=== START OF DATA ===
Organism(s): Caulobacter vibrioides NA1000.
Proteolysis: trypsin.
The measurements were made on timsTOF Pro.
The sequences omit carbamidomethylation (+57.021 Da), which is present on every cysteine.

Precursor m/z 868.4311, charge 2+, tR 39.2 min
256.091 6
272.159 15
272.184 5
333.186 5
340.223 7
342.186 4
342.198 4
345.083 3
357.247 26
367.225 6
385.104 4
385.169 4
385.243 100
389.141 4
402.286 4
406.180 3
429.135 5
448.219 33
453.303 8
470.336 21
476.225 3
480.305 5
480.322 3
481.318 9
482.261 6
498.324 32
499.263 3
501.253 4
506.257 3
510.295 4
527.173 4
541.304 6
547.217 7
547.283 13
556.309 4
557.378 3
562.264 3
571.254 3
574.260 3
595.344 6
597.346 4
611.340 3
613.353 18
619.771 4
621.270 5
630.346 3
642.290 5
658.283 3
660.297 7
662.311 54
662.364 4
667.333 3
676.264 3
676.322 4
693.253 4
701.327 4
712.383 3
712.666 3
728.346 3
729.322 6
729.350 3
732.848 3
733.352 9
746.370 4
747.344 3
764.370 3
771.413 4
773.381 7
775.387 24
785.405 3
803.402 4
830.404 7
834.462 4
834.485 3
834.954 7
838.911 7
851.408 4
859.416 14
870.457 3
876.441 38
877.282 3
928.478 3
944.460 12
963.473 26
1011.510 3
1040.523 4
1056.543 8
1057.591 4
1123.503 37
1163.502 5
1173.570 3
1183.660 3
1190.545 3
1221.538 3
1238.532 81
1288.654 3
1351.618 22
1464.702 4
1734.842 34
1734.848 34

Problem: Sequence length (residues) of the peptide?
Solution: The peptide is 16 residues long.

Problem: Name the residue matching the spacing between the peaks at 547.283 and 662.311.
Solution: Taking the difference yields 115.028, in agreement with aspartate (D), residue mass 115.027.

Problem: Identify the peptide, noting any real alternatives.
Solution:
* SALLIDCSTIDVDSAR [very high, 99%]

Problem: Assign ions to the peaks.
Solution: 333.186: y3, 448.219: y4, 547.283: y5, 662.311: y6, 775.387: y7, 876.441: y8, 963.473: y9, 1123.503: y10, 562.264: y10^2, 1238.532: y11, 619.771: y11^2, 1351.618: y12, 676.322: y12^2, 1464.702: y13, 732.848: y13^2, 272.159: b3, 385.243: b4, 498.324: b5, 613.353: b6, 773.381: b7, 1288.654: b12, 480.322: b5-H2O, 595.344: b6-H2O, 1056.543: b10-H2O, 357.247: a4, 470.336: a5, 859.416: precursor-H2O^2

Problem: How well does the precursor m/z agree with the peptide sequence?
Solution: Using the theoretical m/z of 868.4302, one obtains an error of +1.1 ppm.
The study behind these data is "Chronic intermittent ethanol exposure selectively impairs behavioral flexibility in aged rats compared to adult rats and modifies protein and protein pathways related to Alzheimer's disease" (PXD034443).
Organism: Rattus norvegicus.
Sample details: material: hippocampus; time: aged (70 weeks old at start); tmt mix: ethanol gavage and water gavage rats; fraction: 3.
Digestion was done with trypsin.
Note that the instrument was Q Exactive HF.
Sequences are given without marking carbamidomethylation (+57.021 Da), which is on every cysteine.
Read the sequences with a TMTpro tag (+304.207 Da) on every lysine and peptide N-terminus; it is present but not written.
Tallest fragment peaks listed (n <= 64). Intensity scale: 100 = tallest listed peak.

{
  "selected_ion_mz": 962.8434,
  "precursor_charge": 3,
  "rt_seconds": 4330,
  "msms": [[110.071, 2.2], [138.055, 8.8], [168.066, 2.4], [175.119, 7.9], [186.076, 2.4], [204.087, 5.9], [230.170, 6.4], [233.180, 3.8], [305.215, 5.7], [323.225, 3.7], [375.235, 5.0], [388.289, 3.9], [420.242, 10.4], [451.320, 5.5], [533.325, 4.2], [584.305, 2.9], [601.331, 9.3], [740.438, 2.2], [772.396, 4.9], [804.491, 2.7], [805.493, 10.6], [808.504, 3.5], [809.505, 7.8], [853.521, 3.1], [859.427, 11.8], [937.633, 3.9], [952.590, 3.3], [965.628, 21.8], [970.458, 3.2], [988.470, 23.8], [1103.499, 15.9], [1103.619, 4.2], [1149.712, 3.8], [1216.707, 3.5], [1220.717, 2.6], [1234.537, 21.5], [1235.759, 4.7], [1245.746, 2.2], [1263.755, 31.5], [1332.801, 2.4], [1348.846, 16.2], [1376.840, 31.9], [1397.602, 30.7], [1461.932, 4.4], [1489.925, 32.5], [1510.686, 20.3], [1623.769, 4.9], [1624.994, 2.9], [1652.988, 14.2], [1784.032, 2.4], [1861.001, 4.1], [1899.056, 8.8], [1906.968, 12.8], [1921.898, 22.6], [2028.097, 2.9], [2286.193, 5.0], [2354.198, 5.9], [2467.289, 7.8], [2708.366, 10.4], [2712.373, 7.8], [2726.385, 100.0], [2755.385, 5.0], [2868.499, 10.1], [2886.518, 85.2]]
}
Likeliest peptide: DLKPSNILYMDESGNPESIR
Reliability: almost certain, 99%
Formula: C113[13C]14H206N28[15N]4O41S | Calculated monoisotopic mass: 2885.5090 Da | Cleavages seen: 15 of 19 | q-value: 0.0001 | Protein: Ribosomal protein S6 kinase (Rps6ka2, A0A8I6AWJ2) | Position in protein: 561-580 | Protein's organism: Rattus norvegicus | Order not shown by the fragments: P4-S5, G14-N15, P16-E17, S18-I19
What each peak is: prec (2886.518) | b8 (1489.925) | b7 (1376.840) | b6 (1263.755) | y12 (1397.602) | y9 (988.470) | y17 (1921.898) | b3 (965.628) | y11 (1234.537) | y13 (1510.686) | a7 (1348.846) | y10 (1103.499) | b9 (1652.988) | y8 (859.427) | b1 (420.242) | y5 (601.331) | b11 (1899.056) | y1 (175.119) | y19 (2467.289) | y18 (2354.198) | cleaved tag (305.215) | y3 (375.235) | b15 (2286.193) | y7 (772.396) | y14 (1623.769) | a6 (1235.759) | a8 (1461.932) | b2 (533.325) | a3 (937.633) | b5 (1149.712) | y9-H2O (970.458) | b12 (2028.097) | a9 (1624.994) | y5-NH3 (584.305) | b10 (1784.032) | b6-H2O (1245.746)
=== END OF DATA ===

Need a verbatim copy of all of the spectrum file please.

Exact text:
Organism(s): Caulobacter vibrioides NA1000.
Proteolysis: trypsin.
The measurements were made on timsTOF Pro.
The sequences omit carbamidomethylation (+57.021 Da), which is present on every cysteine.

Precursor m/z 868.4311, charge 2+, tR 39.2 min
256.091 6
272.159 15
272.184 5
333.186 5
340.223 7
342.186 4
342.198 4
345.083 3
357.247 26
367.225 6
385.104 4
385.169 4
385.243 100
389.141 4
402.286 4
406.180 3
429.135 5
448.219 33
453.303 8
470.336 21
476.225 3
480.305 5
480.322 3
481.318 9
482.261 6
498.324 32
499.263 3
501.253 4
506.257 3
510.295 4
527.173 4
541.304 6
547.217 7
547.283 13
556.309 4
557.378 3
562.264 3
571.254 3
574.260 3
595.344 6
597.346 4
611.340 3
613.353 18
619.771 4
621.270 5
630.346 3
642.290 5
658.283 3
660.297 7
662.311 54
662.364 4
667.333 3
676.264 3
676.322 4
693.253 4
701.327 4
712.383 3
712.666 3
728.346 3
729.322 6
729.350 3
732.848 3
733.352 9
746.370 4
747.344 3
764.370 3
771.413 4
773.381 7
775.387 24
785.405 3
803.402 4
830.404 7
834.462 4
834.485 3
834.954 7
838.911 7
851.408 4
859.416 14
870.457 3
876.441 38
877.282 3
928.478 3
944.460 12
963.473 26
1011.510 3
1040.523 4
1056.543 8
1057.591 4
1123.503 37
1163.502 5
1173.570 3
1183.660 3
1190.545 3
1221.538 3
1238.532 81
1288.654 3
1351.618 22
1464.702 4
1734.842 34
1734.848 34

Problem: Sequence length (residues) of the peptide?
Solution: The peptide is 16 residues long.

Problem: Name the residue matching the spacing between the peaks at 547.283 and 662.311.
Solution: Taking the difference yields 115.028, in agreement with aspartate (D), residue mass 115.027.

Problem: Identify the peptide, noting any real alternatives.
Solution:
* SALLIDCSTIDVDSAR [very high, 99%]

Problem: Assign ions to the peaks.
Solution: 333.186: y3, 448.219: y4, 547.283: y5, 662.311: y6, 775.387: y7, 876.441: y8, 963.473: y9, 1123.503: y10, 562.264: y10^2, 1238.532: y11, 619.771: y11^2, 1351.618: y12, 676.322: y12^2, 1464.702: y13, 732.848: y13^2, 272.159: b3, 385.243: b4, 498.324: b5, 613.353: b6, 773.381: b7, 1288.654: b12, 480.322: b5-H2O, 595.344: b6-H2O, 1056.543: b10-H2O, 357.247: a4, 470.336: a5, 859.416: precursor-H2O^2

Problem: How well does the precursor m/z agree with the peptide sequence?
Solution: Using the theoretical m/z of 868.4302, one obtains an error of +1.1 ppm.
The study behind these data is "Chronic intermittent ethanol exposure selectively impairs behavioral flexibility in aged rats compared to adult rats and modifies protein and protein pathways related to Alzheimer's disease" (PXD034443).
Organism: Rattus norvegicus.
Sample details: material: hippocampus; time: aged (70 weeks old at start); tmt mix: ethanol gavage and water gavage rats; fraction: 3.
Digestion was done with trypsin.
Note that the instrument was Q Exactive HF.
Sequences are given without marking carbamidomethylation (+57.021 Da), which is on every cysteine.
Read the sequences with a TMTpro tag (+304.207 Da) on every lysine and peptide N-terminus; it is present but not written.
Tallest fragment peaks listed (n <= 64). Intensity scale: 100 = tallest listed peak.

{
  "selected_ion_mz": 962.8434,
  "precursor_charge": 3,
  "rt_seconds": 4330,
  "msms": [[110.071, 2.2], [138.055, 8.8], [168.066, 2.4], [175.119, 7.9], [186.076, 2.4], [204.087, 5.9], [230.170, 6.4], [233.180, 3.8], [305.215, 5.7], [323.225, 3.7], [375.235, 5.0], [388.289, 3.9], [420.242, 10.4], [451.320, 5.5], [533.325, 4.2], [584.305, 2.9], [601.331, 9.3], [740.438, 2.2], [772.396, 4.9], [804.491, 2.7], [805.493, 10.6], [808.504, 3.5], [809.505, 7.8], [853.521, 3.1], [859.427, 11.8], [937.633, 3.9], [952.590, 3.3], [965.628, 21.8], [970.458, 3.2], [988.470, 23.8], [1103.499, 15.9], [1103.619, 4.2], [1149.712, 3.8], [1216.707, 3.5], [1220.717, 2.6], [1234.537, 21.5], [1235.759, 4.7], [1245.746, 2.2], [1263.755, 31.5], [1332.801, 2.4], [1348.846, 16.2], [1376.840, 31.9], [1397.602, 30.7], [1461.932, 4.4], [1489.925, 32.5], [1510.686, 20.3], [1623.769, 4.9], [1624.994, 2.9], [1652.988, 14.2], [1784.032, 2.4], [1861.001, 4.1], [1899.056, 8.8], [1906.968, 12.8], [1921.898, 22.6], [2028.097, 2.9], [2286.193, 5.0], [2354.198, 5.9], [2467.289, 7.8], [2708.366, 10.4], [2712.373, 7.8], [2726.385, 100.0], [2755.385, 5.0], [2868.499, 10.1], [2886.518, 85.2]]
}
Likeliest peptide: DLKPSNILYMDESGNPESIR
Reliability: almost certain, 99%
Formula: C113[13C]14H206N28[15N]4O41S | Calculated monoisotopic mass: 2885.5090 Da | Cleavages seen: 15 of 19 | q-value: 0.0001 | Protein: Ribosomal protein S6 kinase (Rps6ka2, A0A8I6AWJ2) | Position in protein: 561-580 | Protein's organism: Rattus norvegicus | Order not shown by the fragments: P4-S5, G14-N15, P16-E17, S18-I19
What each peak is: prec (2886.518) | b8 (1489.925) | b7 (1376.840) | b6 (1263.755) | y12 (1397.602) | y9 (988.470) | y17 (1921.898) | b3 (965.628) | y11 (1234.537) | y13 (1510.686) | a7 (1348.846) | y10 (1103.499) | b9 (1652.988) | y8 (859.427) | b1 (420.242) | y5 (601.331) | b11 (1899.056) | y1 (175.119) | y19 (2467.289) | y18 (2354.198) | cleaved tag (305.215) | y3 (375.235) | b15 (2286.193) | y7 (772.396) | y14 (1623.769) | a6 (1235.759) | a8 (1461.932) | b2 (533.325) | a3 (937.633) | b5 (1149.712) | y9-H2O (970.458) | b12 (2028.097) | a9 (1624.994) | y5-NH3 (584.305) | b10 (1784.032) | b6-H2O (1245.746)